What's new in openSUSE 11.0

Working with openSUSE

The first thing that struck me was that there is no obvious way of running updates automatically. Instead, if you open yast2, the install manager, you can choose the updates pane. However, you physically must select all packages. No Update All button is provided and I couldn't find an appropriate command-line option; nor did I see a tray icon or other indication that updates were needed.

On the other hand, installing updates via yast2 is straightforward. To help you find your package, there's a search box, or you can browse through the various package sections, as shown in Figure 2. Dependencies are downloaded automatically; however, the install manager does take quite some time – several seconds on my machine – to start up. I have quite a few old and fairly slow machines, but this delay is more than I've seen when checking for updates in other distributions.

Figure 2: The YaST install manager.

The menu in the bottom left-hand side of the screen resembles the Windows XP Start menu, showing often-used and recently used applications (Figure 3). I can't find any option to change the layout or setup of this menu, and opening applications not in the default menu is quite slow. Buttons, however, are easy to create on the taskbar by drag-and-drop.

Figure 3: Windows-esque Start menu.

I liked the "connection information" option in the menu, but it gave the wrong IP address. The right address was set and networking was working fine, so I'm not sure what the problem was.

A selection of programs are set to start automatically, which you can change from the Control Center. By default, programs include the touchpad manager, which seems odd if you don't have a touchpad (I didn't). Although this is intended to help with laptops, I'm surprised that it didn't detect the presence or absence of a touchpad and run setup accordingly during install.

The default browser, Firefox 3 (beta 5), seems like a reasonable decision, considering it's pretty stable already and Firefox 2 is starting to look a bit old.

The Tomboy Notes program, which I hadn't used before, is a default install with a shortcut button in the menu bar at the bottom of the screen. Tomboy lets you create new notes, access them with keyboard shortcuts, and link them to each other, similar to a personal wiki-lite. Figure 4 shows multiple linked notes and the search dialog.

Figure 4: Tomboy, the built-in notes program.

Also, Tomboy can be sychronized to a local folder or off-site via SSH or WebDAV.

The Control Center provides a graphical interface for managing various settings, creating new users, and so on (see Figure 5). In the Control Center (as root), you can launch YaST, which controls non-user system basics such as mail, LDAP, NIS, firewalling, and so on (see Figure 6).

Figure 5: Changing user setup in the Control Center.
Figure 6: System management with YaST.

One significant problem I encountered was that the default firewall rules block SSH into the machine. Nowhere on the firewall interface did I see where this could be resolved readily, without turning the firewall of completely.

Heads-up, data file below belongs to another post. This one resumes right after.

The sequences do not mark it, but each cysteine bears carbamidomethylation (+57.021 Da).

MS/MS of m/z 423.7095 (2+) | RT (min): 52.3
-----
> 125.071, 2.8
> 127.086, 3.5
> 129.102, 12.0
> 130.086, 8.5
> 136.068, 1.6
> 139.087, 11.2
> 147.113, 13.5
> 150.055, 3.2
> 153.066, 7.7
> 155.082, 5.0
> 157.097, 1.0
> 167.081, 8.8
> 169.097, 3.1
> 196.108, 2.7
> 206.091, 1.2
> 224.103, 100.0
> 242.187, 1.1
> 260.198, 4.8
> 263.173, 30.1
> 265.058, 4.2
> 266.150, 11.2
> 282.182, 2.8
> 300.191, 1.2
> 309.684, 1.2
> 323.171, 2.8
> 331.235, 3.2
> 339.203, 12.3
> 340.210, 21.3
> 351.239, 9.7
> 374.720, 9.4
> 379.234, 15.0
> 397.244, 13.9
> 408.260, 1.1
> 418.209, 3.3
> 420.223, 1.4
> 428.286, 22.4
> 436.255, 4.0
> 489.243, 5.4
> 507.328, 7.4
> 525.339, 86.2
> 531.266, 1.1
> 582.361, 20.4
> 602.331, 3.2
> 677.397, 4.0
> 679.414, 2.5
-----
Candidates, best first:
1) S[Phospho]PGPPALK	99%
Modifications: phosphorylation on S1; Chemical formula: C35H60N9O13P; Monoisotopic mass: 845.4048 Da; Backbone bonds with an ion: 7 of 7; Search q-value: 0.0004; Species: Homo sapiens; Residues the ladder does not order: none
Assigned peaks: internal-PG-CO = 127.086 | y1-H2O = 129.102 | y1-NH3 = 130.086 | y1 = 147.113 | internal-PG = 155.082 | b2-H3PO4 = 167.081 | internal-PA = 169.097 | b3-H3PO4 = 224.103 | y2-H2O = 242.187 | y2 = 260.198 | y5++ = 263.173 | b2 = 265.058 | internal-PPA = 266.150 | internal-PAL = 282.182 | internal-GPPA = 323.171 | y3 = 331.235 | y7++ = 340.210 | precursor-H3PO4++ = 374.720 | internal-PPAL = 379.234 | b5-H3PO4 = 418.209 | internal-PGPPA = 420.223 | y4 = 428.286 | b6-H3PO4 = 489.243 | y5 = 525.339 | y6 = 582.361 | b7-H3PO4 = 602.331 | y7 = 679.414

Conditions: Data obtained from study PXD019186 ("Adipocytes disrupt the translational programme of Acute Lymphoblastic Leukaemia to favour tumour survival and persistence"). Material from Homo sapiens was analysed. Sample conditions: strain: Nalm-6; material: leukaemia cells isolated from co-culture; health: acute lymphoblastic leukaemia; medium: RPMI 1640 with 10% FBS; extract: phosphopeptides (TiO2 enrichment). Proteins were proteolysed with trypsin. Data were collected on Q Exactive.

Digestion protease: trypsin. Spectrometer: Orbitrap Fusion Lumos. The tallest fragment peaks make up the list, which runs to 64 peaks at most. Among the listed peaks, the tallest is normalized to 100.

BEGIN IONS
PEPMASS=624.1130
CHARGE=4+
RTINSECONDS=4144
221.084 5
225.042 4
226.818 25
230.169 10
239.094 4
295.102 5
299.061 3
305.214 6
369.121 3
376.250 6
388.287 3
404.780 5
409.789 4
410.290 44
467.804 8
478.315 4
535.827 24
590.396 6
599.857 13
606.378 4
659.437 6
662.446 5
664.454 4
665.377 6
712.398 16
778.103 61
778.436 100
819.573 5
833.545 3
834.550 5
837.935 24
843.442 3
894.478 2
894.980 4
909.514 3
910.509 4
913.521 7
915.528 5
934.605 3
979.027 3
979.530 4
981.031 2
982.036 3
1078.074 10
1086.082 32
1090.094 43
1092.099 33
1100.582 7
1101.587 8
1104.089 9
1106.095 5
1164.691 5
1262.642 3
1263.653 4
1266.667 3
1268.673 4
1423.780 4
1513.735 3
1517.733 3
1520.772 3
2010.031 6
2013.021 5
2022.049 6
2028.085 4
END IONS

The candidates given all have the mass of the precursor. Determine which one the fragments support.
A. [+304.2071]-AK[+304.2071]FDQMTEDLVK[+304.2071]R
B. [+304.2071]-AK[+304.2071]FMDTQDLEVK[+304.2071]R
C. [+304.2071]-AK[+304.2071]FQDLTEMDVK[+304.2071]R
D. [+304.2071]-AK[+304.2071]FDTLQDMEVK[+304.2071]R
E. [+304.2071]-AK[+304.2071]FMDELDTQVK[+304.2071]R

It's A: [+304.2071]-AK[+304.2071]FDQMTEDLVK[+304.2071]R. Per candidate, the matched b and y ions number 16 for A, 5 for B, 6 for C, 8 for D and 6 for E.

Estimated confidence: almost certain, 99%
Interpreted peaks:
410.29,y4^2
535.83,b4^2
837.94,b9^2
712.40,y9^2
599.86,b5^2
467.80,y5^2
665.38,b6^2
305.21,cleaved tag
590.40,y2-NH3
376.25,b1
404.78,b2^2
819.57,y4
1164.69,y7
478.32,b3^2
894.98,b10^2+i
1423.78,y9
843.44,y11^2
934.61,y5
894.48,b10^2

Media Player

Banshee, the default media player, handles both video and music and includes a Last.FM default option in the sidebar (Figure 7). Initially, I wasn't able to get this working and was given no error messages.

Figure 7: Banshee and its Last.FM interface.

When I installed Rhythmbox and tried again, I discovered that the problem was that the MP3 codecs aren't installed by default. Rhythmbox alerted me and opened an openSUSE web page from which I could install the codec package (Figure 8). With a single click, I installed the package and then restarted Rhythmbox.

Figure 8: The page to install the MP3 codecs.

After this, Banshee worked fine and I liked the Last.FM interface, but it's too bad that the program wasn't able to launch the same process that Rhythmbox did.

Flash isn't included by default, but a Flash Player package is available and, once installed, it works automatically with Firefox.


Overall, openSUSE 11.0 strikes a balance between accommodating new users and experts. Under the hood, there's a lot of power while also keeping ease of use in mind. I was impressed by the extent to which many things, such as Flash with Firefox, simply worked. Even as someone who has spent years Linux-wrangling, I much prefer it when wrangling is minimal! Also, YaST is reminiscent of the well-done Mac System Preferences.

However, there are some odd choices, such as the inability to change the main menu layout and the apparent lack of ease of running security updates. Also, I was disappointed that MP3 codecs weren't included by default, or, if this wasn't possible for legal reasons, that the built-in media player couldn't alert users to that problem. This could baffle a novice user and turn people away from trying – or sticking with – Linux.

Overall, 11.0 is a nice effort from the openSUSE team, with just a few niggles that hopefully will be fixed in the next release.

The Author

Juliet Kemp has been playing around with Linux ever since she found out that it was more fun than Finals revision, and she has been a sys admin for about five years. Although she's been a Debian user more recently, Juliet used SUSE Linux first and she was interested to see how it has progressed in the past few years.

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